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This book examines material and multi-sensorial expressions of Shiʿi Islam in diverse, and understudied demographic and geographic contexts.It engages with conceptual debates and makes several propositions that push the frontiers of scholarship on Islamic and Religious Studies, Material Religion, Heritage Studies, and Anthropology and Sociology of Religion.The contributions presented in this volume demonstrate how material things and less thing-like materialities make the praesentia and potentia of the Sacred tangible, how they cultivate intimate relations between human and more-than-human beings, and how they act as links and gateways to the Elsewhere and Otherworldly. The volume posits that materialities of religion are integral to processes of heritagization shaped by competing social and political actors involved in the construction and canonization of religious—in this case, Shiʿi—heritage.
The single most important imperative of contemporary linguistics is to document, describe, and analyze endangered languages and other lesser-known languages and dialects. This open access, peer-reviewed series publishes titles on poorly studied languages and dialects around the world, and especially welcomes contributions on languages of Japan and the rest of the Asia-Pacific region. Single and multi-authored monographs discussing a single language or multiple languages are welcome, as well as thematic collections of contributions by various scholars. Authors not affiliated with the National Institute for Japanese Language and Linguistics (NINJAL) or with the University of Hawaiʻi at Mānoa (UHM) are encouraged to apply for open access funding with their own institutions or with relevant private or governmental funding organizations. Information about open access publishing with Brill may be found here.

Interested scholars may contact the Acquisition Editor at Brill, Dr Uri Tadmor. Please direct all other correspondence to Associate Editor Elisa Perotti.
Diaspora, Empire, and Race
Series Editor:
This innovative book series explores the gendered nature of the Pacific World by focusing on three phenomena: Diaspora, Empire, and Race. It features how people have dispersed across the Pacific for trade, labor, migration, cultural exchange, and military engagement. These migrations rarely occur in gendered balanced ways, resulting in “bachelor” societies in the receiving country and “stranded” women in the sending country. At other times, female migrants have been in the forefront of migration. The Pacific has also been the site of multiple empires – Asian, European, and American. These colonial powers were invested in managing the gender and sexual relations among and between “natives” and “colonizers.” Finally, the phenomenon of migration and political expansion coincided with racializing processes that established social hierarchies based on naturalized assumptions of biological difference. Here again, gender was essential to these efforts. Gendering the Trans-Pacific World seeks scholarship that offers original approaches to understanding these complex power relations. It welcomes social and cultural history and biography as well as interdisciplinary works that examine art, photography, film, and literature.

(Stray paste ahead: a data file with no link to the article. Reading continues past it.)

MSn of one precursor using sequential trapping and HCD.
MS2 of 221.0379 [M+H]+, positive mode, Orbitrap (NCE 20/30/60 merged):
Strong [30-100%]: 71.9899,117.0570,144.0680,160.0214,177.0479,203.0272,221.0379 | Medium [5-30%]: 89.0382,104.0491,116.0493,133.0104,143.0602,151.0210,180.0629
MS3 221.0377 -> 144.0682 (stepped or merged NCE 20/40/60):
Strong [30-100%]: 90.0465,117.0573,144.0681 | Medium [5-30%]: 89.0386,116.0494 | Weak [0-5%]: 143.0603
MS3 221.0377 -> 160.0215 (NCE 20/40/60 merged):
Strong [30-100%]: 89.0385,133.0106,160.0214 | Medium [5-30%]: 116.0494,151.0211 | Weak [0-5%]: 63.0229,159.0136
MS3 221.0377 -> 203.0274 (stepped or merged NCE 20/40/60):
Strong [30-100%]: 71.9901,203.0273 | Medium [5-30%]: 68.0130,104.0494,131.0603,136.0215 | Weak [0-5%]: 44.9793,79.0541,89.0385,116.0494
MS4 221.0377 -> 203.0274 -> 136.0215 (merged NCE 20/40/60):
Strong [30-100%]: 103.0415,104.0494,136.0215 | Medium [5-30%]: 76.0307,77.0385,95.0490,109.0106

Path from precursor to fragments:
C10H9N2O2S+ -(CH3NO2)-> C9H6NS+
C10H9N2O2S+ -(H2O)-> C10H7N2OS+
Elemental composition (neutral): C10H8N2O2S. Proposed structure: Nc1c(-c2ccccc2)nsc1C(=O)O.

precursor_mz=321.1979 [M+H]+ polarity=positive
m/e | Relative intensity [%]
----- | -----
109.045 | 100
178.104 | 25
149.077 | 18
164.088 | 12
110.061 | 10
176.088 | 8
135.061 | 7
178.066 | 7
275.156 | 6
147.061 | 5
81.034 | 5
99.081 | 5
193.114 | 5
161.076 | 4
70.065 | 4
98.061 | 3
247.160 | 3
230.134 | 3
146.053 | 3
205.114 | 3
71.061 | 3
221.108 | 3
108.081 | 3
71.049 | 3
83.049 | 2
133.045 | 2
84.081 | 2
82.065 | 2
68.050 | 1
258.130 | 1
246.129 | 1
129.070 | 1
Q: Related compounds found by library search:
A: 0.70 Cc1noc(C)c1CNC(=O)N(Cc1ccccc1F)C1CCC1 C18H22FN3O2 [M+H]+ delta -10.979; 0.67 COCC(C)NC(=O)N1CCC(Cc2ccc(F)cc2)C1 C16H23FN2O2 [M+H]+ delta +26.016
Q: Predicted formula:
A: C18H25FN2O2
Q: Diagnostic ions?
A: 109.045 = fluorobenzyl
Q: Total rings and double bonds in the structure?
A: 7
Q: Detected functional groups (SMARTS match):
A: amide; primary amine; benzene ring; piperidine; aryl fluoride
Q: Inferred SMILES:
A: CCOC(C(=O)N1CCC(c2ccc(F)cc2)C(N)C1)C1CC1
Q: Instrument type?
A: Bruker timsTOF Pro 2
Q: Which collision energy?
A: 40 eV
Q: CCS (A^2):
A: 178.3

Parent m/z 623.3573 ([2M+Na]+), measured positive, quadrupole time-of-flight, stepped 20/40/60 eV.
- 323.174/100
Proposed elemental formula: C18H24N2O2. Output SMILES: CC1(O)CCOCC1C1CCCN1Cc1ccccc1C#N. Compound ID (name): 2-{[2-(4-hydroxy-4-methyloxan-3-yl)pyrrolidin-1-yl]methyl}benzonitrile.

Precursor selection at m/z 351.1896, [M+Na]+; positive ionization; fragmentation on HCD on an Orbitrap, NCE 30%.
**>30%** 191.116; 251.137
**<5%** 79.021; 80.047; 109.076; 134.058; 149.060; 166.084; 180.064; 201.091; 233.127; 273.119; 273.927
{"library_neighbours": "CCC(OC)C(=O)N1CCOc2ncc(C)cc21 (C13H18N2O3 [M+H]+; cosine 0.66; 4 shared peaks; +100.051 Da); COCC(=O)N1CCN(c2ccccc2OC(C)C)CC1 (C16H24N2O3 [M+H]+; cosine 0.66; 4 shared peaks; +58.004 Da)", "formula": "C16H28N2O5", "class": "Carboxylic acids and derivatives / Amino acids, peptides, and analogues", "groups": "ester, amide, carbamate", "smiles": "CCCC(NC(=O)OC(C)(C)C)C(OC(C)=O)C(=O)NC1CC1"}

Manuscripts should be at least 90,000 words in length (including footnotes and bibliography). Manuscripts may also include illustrations and other visual material. The editors will consider proposals for original monographs, edited collections, translations, and critical primary source editions.

Authors are cordially invited to submit proposals and/or full manuscripts by email to the publisher Jason Prevost. Please direct all other correspondence to Associate Editor Simona Casadio.

*A paperback edition of select titles in the series, for individual purchase only, will be released approximately 12 months after publication of the hardcover edition.

Volume Editors: and
Contests over heritage in Asia are intensifying and reflect the growing prominence of political and social disputes over historical narratives shaping heritage sites and practices, and the meanings attached to them. These contests emphasize that heritage is a means of narrating the past that demarcates, constitutes, produces, and polices political and social borders in the present. In its spaces, varied intersections of actors, networks, and scales of governance interact, negotiate and compete, resulting in heritage sites that are cut through by borders of memory.

This volume, edited by Edward Boyle and Steven Ivings, and with contributions from scholars across the humanities, history, social sciences, and Asian studies, interrogates how particular actors and narratives make heritage and how borders of memory shape the sites they produce.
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In the late twentieth century, former industrial warehouses throughout the globe have found a new lease of life as ideal spaces for the exhibition of contemporary arts. Following the diversification of artistic practices at the turn of the 1960s, abandoned factories offered ideal opportunities for the development of new artistic forms such as installation and performative works. In parallel, former military and surveillance sites have on occasion encountered a similar fate. In Southeast Asia, the transformation of former military barracks and compounds into exhibition spaces runs parallel to the regeneration of industrial buildings. In the cultural repurposing of military infrastructures, however, a question arises as to the remaining visibility and agency of their former function. To what extent, in what manner, does the weight of history transpire within the walls of the gallery? This chapter aims to reflect on the repurposed functionalities of different types of former military sites in Southeast and East Asia, and the manner through which military history and heritage survives in these places, visibly and invisibly. Repurposed military and surveillance sites offer an opportunity to consider the changing textures of geopolitics, and the ongoing interrogations they ask of our contemporary societies.